“I didn’t authorize him putting it in the trunk of his car and Chief Whitfield didn’t authorize him taking it home,” Davis-Jones said.  She said department policy calls for turning in evidence in a secure place, and “that doesn’t mean the trunk of a car.”  “It should have been taken to the crime scene (technician’s) office,” Davis-Jones said, adding that crime scene technicians work 12-hour shifts.  “If he couldn’t reach one at the office, MECA (Metropolitan Emergency Communications Association) can call one,” Davis-Jones said. She said that Rawlinson could have also driven to the crime scene office and waited for a technician to get there. 

Davis-Jones also mentioned a drop box that officers could put evidence in but Rawlinson responded that the box “would hold a gun or some dope” but bags the size of the ones collected at the Amos residence could not be put in that drop box. Rawlinson, who was one of the lead detectives on the case, was reassigned by Davis-Jones on April 4 and is currently assigned as a patrol supervisor on the night shift.  Davis-Jones said the transfer was unrelated to his handling of the Hall case.  “I wanted to stay on the case,” Rawlinson said.   It is a highly interesting case and I believe nobody knows more about this case than me. ”Davis-Jones described the Hall case as a “high profile case and I wouldn’t want a situation where taking home evidence possibly contaminated it.”  She said she was responsible for reopening the case and requested Assistant Chief Kelvin Sargent assign someone to work on it. Davis-Jones said Officer Patrick Saffold, who was formerly a detective and is currently assigned to the Patrol Division, worked on the case before Rawlinson said Detective Jerry Lambert took it over.“  If he is so passionate about the case, he would have made sure the evidence got there (to the crime lab) the next day.  He could have carried it there himself,” Davis-Jones said.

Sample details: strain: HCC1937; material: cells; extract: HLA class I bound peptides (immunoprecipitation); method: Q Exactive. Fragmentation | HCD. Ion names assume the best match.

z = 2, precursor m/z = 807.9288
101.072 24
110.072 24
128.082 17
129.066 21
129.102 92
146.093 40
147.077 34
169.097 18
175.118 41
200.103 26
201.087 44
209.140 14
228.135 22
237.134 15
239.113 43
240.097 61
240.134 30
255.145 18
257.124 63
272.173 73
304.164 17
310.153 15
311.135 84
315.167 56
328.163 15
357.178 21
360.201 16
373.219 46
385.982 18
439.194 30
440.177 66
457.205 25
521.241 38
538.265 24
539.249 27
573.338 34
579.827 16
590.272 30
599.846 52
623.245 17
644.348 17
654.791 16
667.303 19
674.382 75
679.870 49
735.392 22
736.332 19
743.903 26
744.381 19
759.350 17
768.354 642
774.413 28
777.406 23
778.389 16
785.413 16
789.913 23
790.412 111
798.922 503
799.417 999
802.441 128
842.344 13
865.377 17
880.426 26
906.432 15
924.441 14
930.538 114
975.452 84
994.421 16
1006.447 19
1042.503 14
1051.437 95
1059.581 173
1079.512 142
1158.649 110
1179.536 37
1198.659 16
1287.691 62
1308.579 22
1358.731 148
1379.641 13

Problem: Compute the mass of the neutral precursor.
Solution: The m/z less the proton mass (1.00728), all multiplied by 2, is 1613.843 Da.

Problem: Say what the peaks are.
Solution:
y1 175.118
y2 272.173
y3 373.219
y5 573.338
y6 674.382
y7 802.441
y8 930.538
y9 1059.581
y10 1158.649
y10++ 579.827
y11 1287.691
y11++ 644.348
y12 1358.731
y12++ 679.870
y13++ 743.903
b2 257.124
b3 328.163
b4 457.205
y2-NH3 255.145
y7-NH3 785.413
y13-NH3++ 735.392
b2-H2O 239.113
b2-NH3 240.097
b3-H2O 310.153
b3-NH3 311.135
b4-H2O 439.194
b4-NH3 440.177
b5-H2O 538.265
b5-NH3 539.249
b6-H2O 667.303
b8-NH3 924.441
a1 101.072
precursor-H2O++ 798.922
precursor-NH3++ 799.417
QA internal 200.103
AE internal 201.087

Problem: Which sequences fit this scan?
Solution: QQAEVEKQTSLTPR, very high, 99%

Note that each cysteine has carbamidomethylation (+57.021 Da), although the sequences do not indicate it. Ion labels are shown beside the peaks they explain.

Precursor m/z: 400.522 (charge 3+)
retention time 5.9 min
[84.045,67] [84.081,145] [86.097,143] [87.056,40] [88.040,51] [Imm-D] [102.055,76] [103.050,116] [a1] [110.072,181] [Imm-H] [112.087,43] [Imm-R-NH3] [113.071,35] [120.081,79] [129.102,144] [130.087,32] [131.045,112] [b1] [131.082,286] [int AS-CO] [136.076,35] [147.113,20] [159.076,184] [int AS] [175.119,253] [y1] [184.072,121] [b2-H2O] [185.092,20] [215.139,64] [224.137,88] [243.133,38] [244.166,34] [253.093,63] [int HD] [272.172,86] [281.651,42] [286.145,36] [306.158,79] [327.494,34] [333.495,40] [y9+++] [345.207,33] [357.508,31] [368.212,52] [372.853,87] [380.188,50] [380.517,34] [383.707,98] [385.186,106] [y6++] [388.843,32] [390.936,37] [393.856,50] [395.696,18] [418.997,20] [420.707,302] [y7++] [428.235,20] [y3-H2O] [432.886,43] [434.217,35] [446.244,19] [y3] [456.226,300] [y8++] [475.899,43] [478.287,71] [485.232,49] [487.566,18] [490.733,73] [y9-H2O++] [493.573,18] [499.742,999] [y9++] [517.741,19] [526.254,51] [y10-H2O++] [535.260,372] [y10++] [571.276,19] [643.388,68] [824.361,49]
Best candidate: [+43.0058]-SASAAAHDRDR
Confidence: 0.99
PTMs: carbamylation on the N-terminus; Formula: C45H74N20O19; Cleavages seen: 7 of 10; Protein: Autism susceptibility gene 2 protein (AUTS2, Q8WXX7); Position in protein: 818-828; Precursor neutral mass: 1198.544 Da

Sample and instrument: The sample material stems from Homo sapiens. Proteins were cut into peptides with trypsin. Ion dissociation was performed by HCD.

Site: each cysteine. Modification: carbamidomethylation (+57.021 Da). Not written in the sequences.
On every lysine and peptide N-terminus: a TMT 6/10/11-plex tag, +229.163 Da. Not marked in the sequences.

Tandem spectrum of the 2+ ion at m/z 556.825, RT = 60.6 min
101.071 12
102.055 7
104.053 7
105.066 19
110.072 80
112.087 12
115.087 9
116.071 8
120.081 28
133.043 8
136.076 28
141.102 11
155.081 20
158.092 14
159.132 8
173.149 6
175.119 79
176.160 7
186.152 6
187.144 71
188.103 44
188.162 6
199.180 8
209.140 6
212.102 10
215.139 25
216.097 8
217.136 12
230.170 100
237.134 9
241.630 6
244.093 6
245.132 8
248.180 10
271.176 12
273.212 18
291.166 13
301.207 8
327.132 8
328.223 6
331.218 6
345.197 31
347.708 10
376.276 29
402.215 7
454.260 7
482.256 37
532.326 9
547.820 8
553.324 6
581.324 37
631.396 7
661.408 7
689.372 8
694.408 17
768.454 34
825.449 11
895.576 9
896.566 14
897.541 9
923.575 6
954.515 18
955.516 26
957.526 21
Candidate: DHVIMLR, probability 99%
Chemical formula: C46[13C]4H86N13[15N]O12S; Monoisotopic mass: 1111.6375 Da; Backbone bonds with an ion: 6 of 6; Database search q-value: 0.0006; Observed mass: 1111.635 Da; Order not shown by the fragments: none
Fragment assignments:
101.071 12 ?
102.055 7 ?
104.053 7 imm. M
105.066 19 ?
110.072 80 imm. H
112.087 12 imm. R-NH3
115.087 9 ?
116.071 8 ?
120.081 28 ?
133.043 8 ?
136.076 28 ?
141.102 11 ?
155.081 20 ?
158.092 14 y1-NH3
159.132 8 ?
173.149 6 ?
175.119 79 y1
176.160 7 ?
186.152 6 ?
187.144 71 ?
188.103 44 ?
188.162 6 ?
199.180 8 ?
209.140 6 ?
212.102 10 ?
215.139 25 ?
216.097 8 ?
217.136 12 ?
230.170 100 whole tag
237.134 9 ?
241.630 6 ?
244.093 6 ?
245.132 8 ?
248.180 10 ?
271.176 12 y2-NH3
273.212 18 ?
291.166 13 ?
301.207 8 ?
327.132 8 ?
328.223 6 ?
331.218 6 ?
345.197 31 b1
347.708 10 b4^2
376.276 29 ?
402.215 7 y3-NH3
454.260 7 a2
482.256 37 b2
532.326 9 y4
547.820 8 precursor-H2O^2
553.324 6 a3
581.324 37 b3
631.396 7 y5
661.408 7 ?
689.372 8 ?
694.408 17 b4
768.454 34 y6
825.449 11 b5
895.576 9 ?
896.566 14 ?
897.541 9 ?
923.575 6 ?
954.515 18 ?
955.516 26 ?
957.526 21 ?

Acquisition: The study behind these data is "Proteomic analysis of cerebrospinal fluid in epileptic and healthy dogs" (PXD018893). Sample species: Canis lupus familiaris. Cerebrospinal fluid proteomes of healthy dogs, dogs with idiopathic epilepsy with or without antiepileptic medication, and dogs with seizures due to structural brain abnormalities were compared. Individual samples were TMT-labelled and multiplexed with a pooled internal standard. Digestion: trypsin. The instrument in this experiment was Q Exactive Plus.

Rawlinson, who previously worked as Public Information Officer for the department under several different chiefs of police, said that working in that role under Davis-Jones, “nothing hit the newspaper until chief Jones approved it.  If she was on vacation, we had to e-mail the release to her and she would e-mail changes back.  It couldn’t be in the paper if she didn’t approve it, and Capt. (Greg) Shapiro (who is now department public information officer) said ‘the evidence wasn’t compromised.'”  Shapiro made that statement in response to a question from The Commercial about Ruhl’s suspension which appeared in a story July 21. The review panel consisted of Capt. Mike Davis from the Pine Bluff Fire and Emergency Services Department, Inspection and Zoning Director Robert Tucker and Assistant City Attorney Daryl Taylor.  They will have five days to make a decision on the appeal, and can uphold it, reverse it, or modify it.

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  1. I agree with that officer being suspended for keeping such important things in his trunk, and that officer who kept it in her desk for a month??? These officers could care less about this case! I bet if Cleashindra was one of their children it would have been a different story! They really needed to be terminated! How careless, insensitive, unprofessional and say the least!

    1. Thank you for your reply. That officer actually passed away a couple of years ago and his commitment to solving Clea's case was described in his memorial. The main question I have is why the former chief chose not to dig on the Amos property the one day they had a warrant telling them to dig. They can't go back and dig now. Regardless, someone knows who is responsible for Clea's disappearance. That someone or those people need to come forward and tell the truth.